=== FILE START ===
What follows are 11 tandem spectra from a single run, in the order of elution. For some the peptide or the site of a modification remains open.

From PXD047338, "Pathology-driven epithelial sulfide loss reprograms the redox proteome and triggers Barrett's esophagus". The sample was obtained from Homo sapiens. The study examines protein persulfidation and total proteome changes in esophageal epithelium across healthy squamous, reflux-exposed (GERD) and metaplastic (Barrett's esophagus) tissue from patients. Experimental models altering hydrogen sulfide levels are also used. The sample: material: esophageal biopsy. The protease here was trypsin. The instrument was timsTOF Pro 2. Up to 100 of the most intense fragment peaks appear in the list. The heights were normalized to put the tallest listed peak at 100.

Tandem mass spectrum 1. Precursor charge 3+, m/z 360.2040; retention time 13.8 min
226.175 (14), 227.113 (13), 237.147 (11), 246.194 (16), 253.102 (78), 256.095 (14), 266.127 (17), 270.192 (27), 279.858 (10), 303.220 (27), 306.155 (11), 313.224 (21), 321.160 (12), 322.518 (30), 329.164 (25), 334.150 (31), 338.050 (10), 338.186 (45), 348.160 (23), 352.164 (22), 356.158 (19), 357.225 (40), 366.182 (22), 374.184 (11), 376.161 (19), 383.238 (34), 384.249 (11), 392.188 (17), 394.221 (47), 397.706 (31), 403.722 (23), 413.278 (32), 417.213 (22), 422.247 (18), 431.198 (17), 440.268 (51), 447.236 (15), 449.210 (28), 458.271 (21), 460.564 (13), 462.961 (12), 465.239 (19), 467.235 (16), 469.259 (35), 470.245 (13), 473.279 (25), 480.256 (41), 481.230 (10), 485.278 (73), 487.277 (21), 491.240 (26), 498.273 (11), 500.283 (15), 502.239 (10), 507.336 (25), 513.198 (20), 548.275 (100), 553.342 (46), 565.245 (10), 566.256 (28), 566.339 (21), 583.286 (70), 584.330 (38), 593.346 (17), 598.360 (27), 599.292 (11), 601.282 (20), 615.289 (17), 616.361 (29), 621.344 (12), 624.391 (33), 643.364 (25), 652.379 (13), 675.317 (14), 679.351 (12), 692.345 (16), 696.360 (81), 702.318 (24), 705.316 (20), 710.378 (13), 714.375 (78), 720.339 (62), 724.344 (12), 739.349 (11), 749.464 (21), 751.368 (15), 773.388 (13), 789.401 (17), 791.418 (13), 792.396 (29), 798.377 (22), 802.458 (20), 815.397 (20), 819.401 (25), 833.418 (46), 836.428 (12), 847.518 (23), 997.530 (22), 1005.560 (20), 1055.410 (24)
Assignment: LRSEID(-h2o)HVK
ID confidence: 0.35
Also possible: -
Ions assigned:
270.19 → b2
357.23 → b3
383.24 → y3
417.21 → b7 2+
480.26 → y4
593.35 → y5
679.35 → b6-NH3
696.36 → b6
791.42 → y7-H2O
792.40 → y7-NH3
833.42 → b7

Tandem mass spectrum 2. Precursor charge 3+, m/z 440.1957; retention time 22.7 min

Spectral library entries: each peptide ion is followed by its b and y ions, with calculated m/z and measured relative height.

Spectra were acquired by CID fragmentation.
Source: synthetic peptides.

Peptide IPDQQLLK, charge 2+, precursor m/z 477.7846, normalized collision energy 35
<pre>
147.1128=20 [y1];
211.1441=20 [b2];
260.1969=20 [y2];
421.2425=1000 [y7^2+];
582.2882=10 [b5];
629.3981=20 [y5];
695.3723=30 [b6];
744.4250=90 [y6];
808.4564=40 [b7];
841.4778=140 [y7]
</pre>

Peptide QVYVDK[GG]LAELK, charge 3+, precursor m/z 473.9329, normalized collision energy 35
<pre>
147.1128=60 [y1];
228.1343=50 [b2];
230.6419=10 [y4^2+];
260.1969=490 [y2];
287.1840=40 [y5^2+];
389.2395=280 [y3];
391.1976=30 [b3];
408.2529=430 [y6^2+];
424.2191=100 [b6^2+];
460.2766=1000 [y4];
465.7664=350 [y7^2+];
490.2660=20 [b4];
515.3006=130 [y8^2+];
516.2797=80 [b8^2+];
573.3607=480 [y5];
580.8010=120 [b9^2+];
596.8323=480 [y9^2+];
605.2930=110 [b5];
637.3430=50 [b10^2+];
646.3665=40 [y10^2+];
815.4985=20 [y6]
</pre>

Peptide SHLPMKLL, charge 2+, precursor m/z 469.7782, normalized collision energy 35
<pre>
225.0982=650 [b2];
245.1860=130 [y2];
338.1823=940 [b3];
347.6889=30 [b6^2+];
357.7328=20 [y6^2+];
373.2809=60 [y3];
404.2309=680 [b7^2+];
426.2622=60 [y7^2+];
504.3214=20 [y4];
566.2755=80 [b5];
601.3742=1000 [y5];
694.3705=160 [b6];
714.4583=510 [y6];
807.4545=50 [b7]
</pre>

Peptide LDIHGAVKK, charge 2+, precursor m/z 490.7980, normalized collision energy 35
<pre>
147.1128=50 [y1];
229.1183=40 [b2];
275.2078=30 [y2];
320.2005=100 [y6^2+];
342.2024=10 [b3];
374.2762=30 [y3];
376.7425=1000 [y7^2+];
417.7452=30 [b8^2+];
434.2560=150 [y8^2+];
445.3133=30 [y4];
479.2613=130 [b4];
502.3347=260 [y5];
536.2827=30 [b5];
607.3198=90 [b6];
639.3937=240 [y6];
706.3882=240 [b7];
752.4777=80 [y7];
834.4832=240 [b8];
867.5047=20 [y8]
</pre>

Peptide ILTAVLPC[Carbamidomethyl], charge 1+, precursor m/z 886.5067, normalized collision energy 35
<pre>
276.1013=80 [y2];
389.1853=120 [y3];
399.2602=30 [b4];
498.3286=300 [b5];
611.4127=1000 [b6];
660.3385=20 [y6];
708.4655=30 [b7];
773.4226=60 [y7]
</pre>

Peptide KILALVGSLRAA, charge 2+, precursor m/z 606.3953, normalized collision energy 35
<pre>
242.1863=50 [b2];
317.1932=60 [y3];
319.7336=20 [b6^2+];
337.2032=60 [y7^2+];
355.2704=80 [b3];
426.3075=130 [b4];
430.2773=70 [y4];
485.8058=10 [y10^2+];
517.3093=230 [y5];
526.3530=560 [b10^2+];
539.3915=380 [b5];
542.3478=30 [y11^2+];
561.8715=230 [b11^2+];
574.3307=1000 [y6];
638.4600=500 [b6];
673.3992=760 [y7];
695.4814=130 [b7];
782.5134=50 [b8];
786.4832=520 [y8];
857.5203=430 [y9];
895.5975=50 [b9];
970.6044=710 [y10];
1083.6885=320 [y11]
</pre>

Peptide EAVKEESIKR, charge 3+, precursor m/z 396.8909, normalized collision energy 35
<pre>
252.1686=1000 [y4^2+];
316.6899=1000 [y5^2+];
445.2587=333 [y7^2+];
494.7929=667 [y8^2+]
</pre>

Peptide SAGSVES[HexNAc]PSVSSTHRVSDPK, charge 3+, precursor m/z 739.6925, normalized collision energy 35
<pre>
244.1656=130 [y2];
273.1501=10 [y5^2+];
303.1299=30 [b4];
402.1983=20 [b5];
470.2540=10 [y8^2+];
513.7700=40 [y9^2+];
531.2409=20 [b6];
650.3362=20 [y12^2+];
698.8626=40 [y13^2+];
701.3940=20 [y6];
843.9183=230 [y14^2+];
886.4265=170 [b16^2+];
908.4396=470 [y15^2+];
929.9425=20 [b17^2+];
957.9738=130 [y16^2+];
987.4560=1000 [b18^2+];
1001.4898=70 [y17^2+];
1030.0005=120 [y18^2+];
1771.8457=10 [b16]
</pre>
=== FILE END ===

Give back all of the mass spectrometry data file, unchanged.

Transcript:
What follows are 11 tandem spectra from a single run, in the order of elution. For some the peptide or the site of a modification remains open.

From PXD047338, "Pathology-driven epithelial sulfide loss reprograms the redox proteome and triggers Barrett's esophagus". The sample was obtained from Homo sapiens. The study examines protein persulfidation and total proteome changes in esophageal epithelium across healthy squamous, reflux-exposed (GERD) and metaplastic (Barrett's esophagus) tissue from patients. Experimental models altering hydrogen sulfide levels are also used. The sample: material: esophageal biopsy. The protease here was trypsin. The instrument was timsTOF Pro 2. Up to 100 of the most intense fragment peaks appear in the list. The heights were normalized to put the tallest listed peak at 100.

Tandem mass spectrum 1. Precursor charge 3+, m/z 360.2040; retention time 13.8 min
226.175 (14), 227.113 (13), 237.147 (11), 246.194 (16), 253.102 (78), 256.095 (14), 266.127 (17), 270.192 (27), 279.858 (10), 303.220 (27), 306.155 (11), 313.224 (21), 321.160 (12), 322.518 (30), 329.164 (25), 334.150 (31), 338.050 (10), 338.186 (45), 348.160 (23), 352.164 (22), 356.158 (19), 357.225 (40), 366.182 (22), 374.184 (11), 376.161 (19), 383.238 (34), 384.249 (11), 392.188 (17), 394.221 (47), 397.706 (31), 403.722 (23), 413.278 (32), 417.213 (22), 422.247 (18), 431.198 (17), 440.268 (51), 447.236 (15), 449.210 (28), 458.271 (21), 460.564 (13), 462.961 (12), 465.239 (19), 467.235 (16), 469.259 (35), 470.245 (13), 473.279 (25), 480.256 (41), 481.230 (10), 485.278 (73), 487.277 (21), 491.240 (26), 498.273 (11), 500.283 (15), 502.239 (10), 507.336 (25), 513.198 (20), 548.275 (100), 553.342 (46), 565.245 (10), 566.256 (28), 566.339 (21), 583.286 (70), 584.330 (38), 593.346 (17), 598.360 (27), 599.292 (11), 601.282 (20), 615.289 (17), 616.361 (29), 621.344 (12), 624.391 (33), 643.364 (25), 652.379 (13), 675.317 (14), 679.351 (12), 692.345 (16), 696.360 (81), 702.318 (24), 705.316 (20), 710.378 (13), 714.375 (78), 720.339 (62), 724.344 (12), 739.349 (11), 749.464 (21), 751.368 (15), 773.388 (13), 789.401 (17), 791.418 (13), 792.396 (29), 798.377 (22), 802.458 (20), 815.397 (20), 819.401 (25), 833.418 (46), 836.428 (12), 847.518 (23), 997.530 (22), 1005.560 (20), 1055.410 (24)
Assignment: LRSEID(-h2o)HVK
ID confidence: 0.35
Also possible: -
Ions assigned:
270.19 → b2
357.23 → b3
383.24 → y3
417.21 → b7 2+
480.26 → y4
593.35 → y5
679.35 → b6-NH3
696.36 → b6
791.42 → y7-H2O
792.40 → y7-NH3
833.42 → b7

Tandem mass spectrum 2. Precursor charge 3+, m/z 440.1957; retention time 22.7 min

Spectral library entries: each peptide ion is followed by its b and y ions, with calculated m/z and measured relative height.

Spectra were acquired by CID fragmentation.
Source: synthetic peptides.

Peptide IPDQQLLK, charge 2+, precursor m/z 477.7846, normalized collision energy 35
<pre>
147.1128=20 [y1];
211.1441=20 [b2];
260.1969=20 [y2];
421.2425=1000 [y7^2+];
582.2882=10 [b5];
629.3981=20 [y5];
695.3723=30 [b6];
744.4250=90 [y6];
808.4564=40 [b7];
841.4778=140 [y7]
</pre>

Peptide QVYVDK[GG]LAELK, charge 3+, precursor m/z 473.9329, normalized collision energy 35
<pre>
147.1128=60 [y1];
228.1343=50 [b2];
230.6419=10 [y4^2+];
260.1969=490 [y2];
287.1840=40 [y5^2+];
389.2395=280 [y3];
391.1976=30 [b3];
408.2529=430 [y6^2+];
424.2191=100 [b6^2+];
460.2766=1000 [y4];
465.7664=350 [y7^2+];
490.2660=20 [b4];
515.3006=130 [y8^2+];
516.2797=80 [b8^2+];
573.3607=480 [y5];
580.8010=120 [b9^2+];
596.8323=480 [y9^2+];
605.2930=110 [b5];
637.3430=50 [b10^2+];
646.3665=40 [y10^2+];
815.4985=20 [y6]
</pre>

Peptide SHLPMKLL, charge 2+, precursor m/z 469.7782, normalized collision energy 35
<pre>
225.0982=650 [b2];
245.1860=130 [y2];
338.1823=940 [b3];
347.6889=30 [b6^2+];
357.7328=20 [y6^2+];
373.2809=60 [y3];
404.2309=680 [b7^2+];
426.2622=60 [y7^2+];
504.3214=20 [y4];
566.2755=80 [b5];
601.3742=1000 [y5];
694.3705=160 [b6];
714.4583=510 [y6];
807.4545=50 [b7]
</pre>

Peptide LDIHGAVKK, charge 2+, precursor m/z 490.7980, normalized collision energy 35
<pre>
147.1128=50 [y1];
229.1183=40 [b2];
275.2078=30 [y2];
320.2005=100 [y6^2+];
342.2024=10 [b3];
374.2762=30 [y3];
376.7425=1000 [y7^2+];
417.7452=30 [b8^2+];
434.2560=150 [y8^2+];
445.3133=30 [y4];
479.2613=130 [b4];
502.3347=260 [y5];
536.2827=30 [b5];
607.3198=90 [b6];
639.3937=240 [y6];
706.3882=240 [b7];
752.4777=80 [y7];
834.4832=240 [b8];
867.5047=20 [y8]
</pre>

Peptide ILTAVLPC[Carbamidomethyl], charge 1+, precursor m/z 886.5067, normalized collision energy 35
<pre>
276.1013=80 [y2];
389.1853=120 [y3];
399.2602=30 [b4];
498.3286=300 [b5];
611.4127=1000 [b6];
660.3385=20 [y6];
708.4655=30 [b7];
773.4226=60 [y7]
</pre>

Peptide KILALVGSLRAA, charge 2+, precursor m/z 606.3953, normalized collision energy 35
<pre>
242.1863=50 [b2];
317.1932=60 [y3];
319.7336=20 [b6^2+];
337.2032=60 [y7^2+];
355.2704=80 [b3];
426.3075=130 [b4];
430.2773=70 [y4];
485.8058=10 [y10^2+];
517.3093=230 [y5];
526.3530=560 [b10^2+];
539.3915=380 [b5];
542.3478=30 [y11^2+];
561.8715=230 [b11^2+];
574.3307=1000 [y6];
638.4600=500 [b6];
673.3992=760 [y7];
695.4814=130 [b7];
782.5134=50 [b8];
786.4832=520 [y8];
857.5203=430 [y9];
895.5975=50 [b9];
970.6044=710 [y10];
1083.6885=320 [y11]
</pre>

Peptide EAVKEESIKR, charge 3+, precursor m/z 396.8909, normalized collision energy 35
<pre>
252.1686=1000 [y4^2+];
316.6899=1000 [y5^2+];
445.2587=333 [y7^2+];
494.7929=667 [y8^2+]
</pre>

Peptide SAGSVES[HexNAc]PSVSSTHRVSDPK, charge 3+, precursor m/z 739.6925, normalized collision energy 35
<pre>
244.1656=130 [y2];
273.1501=10 [y5^2+];
303.1299=30 [b4];
402.1983=20 [b5];
470.2540=10 [y8^2+];
513.7700=40 [y9^2+];
531.2409=20 [b6];
650.3362=20 [y12^2+];
698.8626=40 [y13^2+];
701.3940=20 [y6];
843.9183=230 [y14^2+];
886.4265=170 [b16^2+];
908.4396=470 [y15^2+];
929.9425=20 [b17^2+];
957.9738=130 [y16^2+];
987.4560=1000 [b18^2+];
1001.4898=70 [y17^2+];
1030.0005=120 [y18^2+];
1771.8457=10 [b16]
</pre>